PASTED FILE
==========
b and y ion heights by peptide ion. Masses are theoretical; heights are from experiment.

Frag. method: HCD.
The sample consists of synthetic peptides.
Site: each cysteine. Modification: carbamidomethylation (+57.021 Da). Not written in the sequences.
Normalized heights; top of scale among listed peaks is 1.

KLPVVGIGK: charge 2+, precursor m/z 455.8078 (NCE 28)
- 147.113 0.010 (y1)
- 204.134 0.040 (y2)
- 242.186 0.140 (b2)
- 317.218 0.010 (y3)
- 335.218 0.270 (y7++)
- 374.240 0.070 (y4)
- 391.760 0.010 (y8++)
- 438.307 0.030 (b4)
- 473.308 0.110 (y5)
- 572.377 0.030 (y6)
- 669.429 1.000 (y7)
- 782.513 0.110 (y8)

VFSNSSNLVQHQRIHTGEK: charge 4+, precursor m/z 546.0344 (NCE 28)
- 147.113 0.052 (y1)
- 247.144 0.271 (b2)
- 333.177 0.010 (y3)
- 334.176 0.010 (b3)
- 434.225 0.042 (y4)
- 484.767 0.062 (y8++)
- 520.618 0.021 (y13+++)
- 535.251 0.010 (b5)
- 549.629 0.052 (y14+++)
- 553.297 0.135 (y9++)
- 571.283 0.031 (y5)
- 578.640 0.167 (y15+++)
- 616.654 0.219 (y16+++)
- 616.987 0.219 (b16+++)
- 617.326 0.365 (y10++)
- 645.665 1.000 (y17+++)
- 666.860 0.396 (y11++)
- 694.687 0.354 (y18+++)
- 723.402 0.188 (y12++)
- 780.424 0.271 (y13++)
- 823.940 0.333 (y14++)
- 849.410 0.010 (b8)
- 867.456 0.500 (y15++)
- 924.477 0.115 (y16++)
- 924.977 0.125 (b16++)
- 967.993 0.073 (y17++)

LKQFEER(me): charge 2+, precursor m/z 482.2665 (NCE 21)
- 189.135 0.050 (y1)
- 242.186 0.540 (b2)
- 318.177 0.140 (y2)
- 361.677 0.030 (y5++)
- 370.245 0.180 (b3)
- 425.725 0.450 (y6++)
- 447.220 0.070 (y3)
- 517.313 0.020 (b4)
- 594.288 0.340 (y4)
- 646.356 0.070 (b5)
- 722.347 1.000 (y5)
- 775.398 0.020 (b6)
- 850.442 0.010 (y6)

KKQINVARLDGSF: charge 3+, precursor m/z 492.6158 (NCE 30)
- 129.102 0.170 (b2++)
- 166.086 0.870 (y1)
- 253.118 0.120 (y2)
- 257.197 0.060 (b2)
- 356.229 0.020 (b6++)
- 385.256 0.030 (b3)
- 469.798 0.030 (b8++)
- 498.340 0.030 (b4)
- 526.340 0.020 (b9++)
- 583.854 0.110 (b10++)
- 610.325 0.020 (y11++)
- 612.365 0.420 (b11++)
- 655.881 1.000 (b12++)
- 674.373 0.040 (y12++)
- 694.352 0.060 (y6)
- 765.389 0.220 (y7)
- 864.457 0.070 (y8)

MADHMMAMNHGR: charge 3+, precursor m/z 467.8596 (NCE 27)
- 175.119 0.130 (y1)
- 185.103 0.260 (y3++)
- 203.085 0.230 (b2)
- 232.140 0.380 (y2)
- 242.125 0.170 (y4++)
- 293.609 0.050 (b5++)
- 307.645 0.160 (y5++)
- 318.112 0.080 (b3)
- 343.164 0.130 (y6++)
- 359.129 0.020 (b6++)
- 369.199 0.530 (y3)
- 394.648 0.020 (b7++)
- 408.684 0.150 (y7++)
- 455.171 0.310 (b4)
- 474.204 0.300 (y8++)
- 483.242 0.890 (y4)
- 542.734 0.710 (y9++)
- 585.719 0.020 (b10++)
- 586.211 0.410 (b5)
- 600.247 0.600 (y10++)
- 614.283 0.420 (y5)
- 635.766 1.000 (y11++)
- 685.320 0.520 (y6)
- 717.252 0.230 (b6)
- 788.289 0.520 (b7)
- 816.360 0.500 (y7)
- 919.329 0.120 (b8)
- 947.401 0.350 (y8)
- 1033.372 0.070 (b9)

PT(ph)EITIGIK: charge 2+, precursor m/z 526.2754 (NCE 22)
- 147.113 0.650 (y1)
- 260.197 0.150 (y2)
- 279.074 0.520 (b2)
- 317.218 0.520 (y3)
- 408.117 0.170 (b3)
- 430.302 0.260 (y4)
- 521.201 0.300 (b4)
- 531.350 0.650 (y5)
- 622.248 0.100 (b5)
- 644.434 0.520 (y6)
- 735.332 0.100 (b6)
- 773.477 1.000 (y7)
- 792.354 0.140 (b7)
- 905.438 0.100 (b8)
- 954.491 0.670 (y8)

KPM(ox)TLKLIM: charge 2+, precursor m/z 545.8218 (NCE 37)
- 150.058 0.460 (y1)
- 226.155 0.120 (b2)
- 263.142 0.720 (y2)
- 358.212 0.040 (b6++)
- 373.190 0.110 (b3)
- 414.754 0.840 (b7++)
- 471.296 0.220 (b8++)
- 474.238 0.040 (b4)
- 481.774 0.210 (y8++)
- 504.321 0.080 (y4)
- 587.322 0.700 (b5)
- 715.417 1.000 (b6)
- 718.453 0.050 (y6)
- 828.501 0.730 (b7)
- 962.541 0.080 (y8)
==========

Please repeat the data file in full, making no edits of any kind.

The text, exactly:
b and y ion heights by peptide ion. Masses are theoretical; heights are from experiment.

Frag. method: HCD.
The sample consists of synthetic peptides.
Site: each cysteine. Modification: carbamidomethylation (+57.021 Da). Not written in the sequences.
Normalized heights; top of scale among listed peaks is 1.

KLPVVGIGK: charge 2+, precursor m/z 455.8078 (NCE 28)
- 147.113 0.010 (y1)
- 204.134 0.040 (y2)
- 242.186 0.140 (b2)
- 317.218 0.010 (y3)
- 335.218 0.270 (y7++)
- 374.240 0.070 (y4)
- 391.760 0.010 (y8++)
- 438.307 0.030 (b4)
- 473.308 0.110 (y5)
- 572.377 0.030 (y6)
- 669.429 1.000 (y7)
- 782.513 0.110 (y8)

VFSNSSNLVQHQRIHTGEK: charge 4+, precursor m/z 546.0344 (NCE 28)
- 147.113 0.052 (y1)
- 247.144 0.271 (b2)
- 333.177 0.010 (y3)
- 334.176 0.010 (b3)
- 434.225 0.042 (y4)
- 484.767 0.062 (y8++)
- 520.618 0.021 (y13+++)
- 535.251 0.010 (b5)
- 549.629 0.052 (y14+++)
- 553.297 0.135 (y9++)
- 571.283 0.031 (y5)
- 578.640 0.167 (y15+++)
- 616.654 0.219 (y16+++)
- 616.987 0.219 (b16+++)
- 617.326 0.365 (y10++)
- 645.665 1.000 (y17+++)
- 666.860 0.396 (y11++)
- 694.687 0.354 (y18+++)
- 723.402 0.188 (y12++)
- 780.424 0.271 (y13++)
- 823.940 0.333 (y14++)
- 849.410 0.010 (b8)
- 867.456 0.500 (y15++)
- 924.477 0.115 (y16++)
- 924.977 0.125 (b16++)
- 967.993 0.073 (y17++)

LKQFEER(me): charge 2+, precursor m/z 482.2665 (NCE 21)
- 189.135 0.050 (y1)
- 242.186 0.540 (b2)
- 318.177 0.140 (y2)
- 361.677 0.030 (y5++)
- 370.245 0.180 (b3)
- 425.725 0.450 (y6++)
- 447.220 0.070 (y3)
- 517.313 0.020 (b4)
- 594.288 0.340 (y4)
- 646.356 0.070 (b5)
- 722.347 1.000 (y5)
- 775.398 0.020 (b6)
- 850.442 0.010 (y6)

KKQINVARLDGSF: charge 3+, precursor m/z 492.6158 (NCE 30)
- 129.102 0.170 (b2++)
- 166.086 0.870 (y1)
- 253.118 0.120 (y2)
- 257.197 0.060 (b2)
- 356.229 0.020 (b6++)
- 385.256 0.030 (b3)
- 469.798 0.030 (b8++)
- 498.340 0.030 (b4)
- 526.340 0.020 (b9++)
- 583.854 0.110 (b10++)
- 610.325 0.020 (y11++)
- 612.365 0.420 (b11++)
- 655.881 1.000 (b12++)
- 674.373 0.040 (y12++)
- 694.352 0.060 (y6)
- 765.389 0.220 (y7)
- 864.457 0.070 (y8)

MADHMMAMNHGR: charge 3+, precursor m/z 467.8596 (NCE 27)
- 175.119 0.130 (y1)
- 185.103 0.260 (y3++)
- 203.085 0.230 (b2)
- 232.140 0.380 (y2)
- 242.125 0.170 (y4++)
- 293.609 0.050 (b5++)
- 307.645 0.160 (y5++)
- 318.112 0.080 (b3)
- 343.164 0.130 (y6++)
- 359.129 0.020 (b6++)
- 369.199 0.530 (y3)
- 394.648 0.020 (b7++)
- 408.684 0.150 (y7++)
- 455.171 0.310 (b4)
- 474.204 0.300 (y8++)
- 483.242 0.890 (y4)
- 542.734 0.710 (y9++)
- 585.719 0.020 (b10++)
- 586.211 0.410 (b5)
- 600.247 0.600 (y10++)
- 614.283 0.420 (y5)
- 635.766 1.000 (y11++)
- 685.320 0.520 (y6)
- 717.252 0.230 (b6)
- 788.289 0.520 (b7)
- 816.360 0.500 (y7)
- 919.329 0.120 (b8)
- 947.401 0.350 (y8)
- 1033.372 0.070 (b9)

PT(ph)EITIGIK: charge 2+, precursor m/z 526.2754 (NCE 22)
- 147.113 0.650 (y1)
- 260.197 0.150 (y2)
- 279.074 0.520 (b2)
- 317.218 0.520 (y3)
- 408.117 0.170 (b3)
- 430.302 0.260 (y4)
- 521.201 0.300 (b4)
- 531.350 0.650 (y5)
- 622.248 0.100 (b5)
- 644.434 0.520 (y6)
- 735.332 0.100 (b6)
- 773.477 1.000 (y7)
- 792.354 0.140 (b7)
- 905.438 0.100 (b8)
- 954.491 0.670 (y8)

KPM(ox)TLKLIM: charge 2+, precursor m/z 545.8218 (NCE 37)
- 150.058 0.460 (y1)
- 226.155 0.120 (b2)
- 263.142 0.720 (y2)
- 358.212 0.040 (b6++)
- 373.190 0.110 (b3)
- 414.754 0.840 (b7++)
- 471.296 0.220 (b8++)
- 474.238 0.040 (b4)
- 481.774 0.210 (y8++)
- 504.321 0.080 (y4)
- 587.322 0.700 (b5)
- 715.417 1.000 (b6)
- 718.453 0.050 (y6)
- 828.501 0.730 (b7)
- 962.541 0.080 (y8)